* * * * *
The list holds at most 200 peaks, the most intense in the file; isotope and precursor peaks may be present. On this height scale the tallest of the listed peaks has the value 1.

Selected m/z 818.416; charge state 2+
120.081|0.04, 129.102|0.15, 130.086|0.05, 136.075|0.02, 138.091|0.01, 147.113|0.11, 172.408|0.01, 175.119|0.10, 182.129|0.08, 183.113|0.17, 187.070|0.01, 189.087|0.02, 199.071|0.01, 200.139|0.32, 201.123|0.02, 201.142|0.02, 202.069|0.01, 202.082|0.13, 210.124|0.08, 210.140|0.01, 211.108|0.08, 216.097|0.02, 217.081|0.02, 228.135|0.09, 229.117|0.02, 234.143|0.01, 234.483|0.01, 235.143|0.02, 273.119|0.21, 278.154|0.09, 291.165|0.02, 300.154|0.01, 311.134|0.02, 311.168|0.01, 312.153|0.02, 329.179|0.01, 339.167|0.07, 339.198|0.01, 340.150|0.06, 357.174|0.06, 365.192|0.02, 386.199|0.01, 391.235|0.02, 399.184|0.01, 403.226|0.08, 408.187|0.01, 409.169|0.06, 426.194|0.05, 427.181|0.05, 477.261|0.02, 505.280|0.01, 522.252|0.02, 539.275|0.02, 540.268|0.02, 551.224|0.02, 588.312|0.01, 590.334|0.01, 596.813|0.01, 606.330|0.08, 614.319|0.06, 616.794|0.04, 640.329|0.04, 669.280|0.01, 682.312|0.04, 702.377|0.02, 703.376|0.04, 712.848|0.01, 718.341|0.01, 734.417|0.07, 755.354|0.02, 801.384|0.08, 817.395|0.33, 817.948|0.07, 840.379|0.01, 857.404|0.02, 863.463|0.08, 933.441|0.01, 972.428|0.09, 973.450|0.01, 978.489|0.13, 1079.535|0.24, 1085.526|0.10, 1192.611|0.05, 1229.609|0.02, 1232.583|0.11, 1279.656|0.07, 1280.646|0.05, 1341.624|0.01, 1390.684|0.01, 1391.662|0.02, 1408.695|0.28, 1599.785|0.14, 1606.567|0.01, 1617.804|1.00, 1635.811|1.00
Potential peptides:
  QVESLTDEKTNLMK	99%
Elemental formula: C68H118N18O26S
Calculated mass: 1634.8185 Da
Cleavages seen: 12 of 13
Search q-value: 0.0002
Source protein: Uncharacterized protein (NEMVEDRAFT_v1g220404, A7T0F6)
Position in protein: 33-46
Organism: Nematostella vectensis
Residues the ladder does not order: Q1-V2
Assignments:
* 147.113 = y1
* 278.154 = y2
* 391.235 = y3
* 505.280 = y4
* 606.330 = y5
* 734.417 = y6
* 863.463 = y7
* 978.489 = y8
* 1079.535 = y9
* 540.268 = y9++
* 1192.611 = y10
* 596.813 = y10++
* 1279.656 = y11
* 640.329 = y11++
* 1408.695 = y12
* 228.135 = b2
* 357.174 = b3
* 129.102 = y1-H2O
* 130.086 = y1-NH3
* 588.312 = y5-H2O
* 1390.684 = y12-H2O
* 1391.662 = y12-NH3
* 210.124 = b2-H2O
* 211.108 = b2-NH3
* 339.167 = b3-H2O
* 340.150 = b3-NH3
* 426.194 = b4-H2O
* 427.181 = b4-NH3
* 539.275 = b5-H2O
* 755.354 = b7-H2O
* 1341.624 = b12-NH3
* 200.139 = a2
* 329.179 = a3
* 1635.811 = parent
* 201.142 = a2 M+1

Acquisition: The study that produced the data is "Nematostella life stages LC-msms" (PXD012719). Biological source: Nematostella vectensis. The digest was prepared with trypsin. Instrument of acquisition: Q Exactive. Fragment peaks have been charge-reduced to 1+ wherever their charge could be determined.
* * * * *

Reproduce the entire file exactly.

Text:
The list holds at most 200 peaks, the most intense in the file; isotope and precursor peaks may be present. On this height scale the tallest of the listed peaks has the value 1.

Selected m/z 818.416; charge state 2+
120.081|0.04, 129.102|0.15, 130.086|0.05, 136.075|0.02, 138.091|0.01, 147.113|0.11, 172.408|0.01, 175.119|0.10, 182.129|0.08, 183.113|0.17, 187.070|0.01, 189.087|0.02, 199.071|0.01, 200.139|0.32, 201.123|0.02, 201.142|0.02, 202.069|0.01, 202.082|0.13, 210.124|0.08, 210.140|0.01, 211.108|0.08, 216.097|0.02, 217.081|0.02, 228.135|0.09, 229.117|0.02, 234.143|0.01, 234.483|0.01, 235.143|0.02, 273.119|0.21, 278.154|0.09, 291.165|0.02, 300.154|0.01, 311.134|0.02, 311.168|0.01, 312.153|0.02, 329.179|0.01, 339.167|0.07, 339.198|0.01, 340.150|0.06, 357.174|0.06, 365.192|0.02, 386.199|0.01, 391.235|0.02, 399.184|0.01, 403.226|0.08, 408.187|0.01, 409.169|0.06, 426.194|0.05, 427.181|0.05, 477.261|0.02, 505.280|0.01, 522.252|0.02, 539.275|0.02, 540.268|0.02, 551.224|0.02, 588.312|0.01, 590.334|0.01, 596.813|0.01, 606.330|0.08, 614.319|0.06, 616.794|0.04, 640.329|0.04, 669.280|0.01, 682.312|0.04, 702.377|0.02, 703.376|0.04, 712.848|0.01, 718.341|0.01, 734.417|0.07, 755.354|0.02, 801.384|0.08, 817.395|0.33, 817.948|0.07, 840.379|0.01, 857.404|0.02, 863.463|0.08, 933.441|0.01, 972.428|0.09, 973.450|0.01, 978.489|0.13, 1079.535|0.24, 1085.526|0.10, 1192.611|0.05, 1229.609|0.02, 1232.583|0.11, 1279.656|0.07, 1280.646|0.05, 1341.624|0.01, 1390.684|0.01, 1391.662|0.02, 1408.695|0.28, 1599.785|0.14, 1606.567|0.01, 1617.804|1.00, 1635.811|1.00
Potential peptides:
  QVESLTDEKTNLMK	99%
Elemental formula: C68H118N18O26S
Calculated mass: 1634.8185 Da
Cleavages seen: 12 of 13
Search q-value: 0.0002
Source protein: Uncharacterized protein (NEMVEDRAFT_v1g220404, A7T0F6)
Position in protein: 33-46
Organism: Nematostella vectensis
Residues the ladder does not order: Q1-V2
Assignments:
* 147.113 = y1
* 278.154 = y2
* 391.235 = y3
* 505.280 = y4
* 606.330 = y5
* 734.417 = y6
* 863.463 = y7
* 978.489 = y8
* 1079.535 = y9
* 540.268 = y9++
* 1192.611 = y10
* 596.813 = y10++
* 1279.656 = y11
* 640.329 = y11++
* 1408.695 = y12
* 228.135 = b2
* 357.174 = b3
* 129.102 = y1-H2O
* 130.086 = y1-NH3
* 588.312 = y5-H2O
* 1390.684 = y12-H2O
* 1391.662 = y12-NH3
* 210.124 = b2-H2O
* 211.108 = b2-NH3
* 339.167 = b3-H2O
* 340.150 = b3-NH3
* 426.194 = b4-H2O
* 427.181 = b4-NH3
* 539.275 = b5-H2O
* 755.354 = b7-H2O
* 1341.624 = b12-NH3
* 200.139 = a2
* 329.179 = a3
* 1635.811 = parent
* 201.142 = a2 M+1

Acquisition: The study that produced the data is "Nematostella life stages LC-msms" (PXD012719). Biological source: Nematostella vectensis. The digest was prepared with trypsin. Instrument of acquisition: Q Exactive. Fragment peaks have been charge-reduced to 1+ wherever their charge could be determined.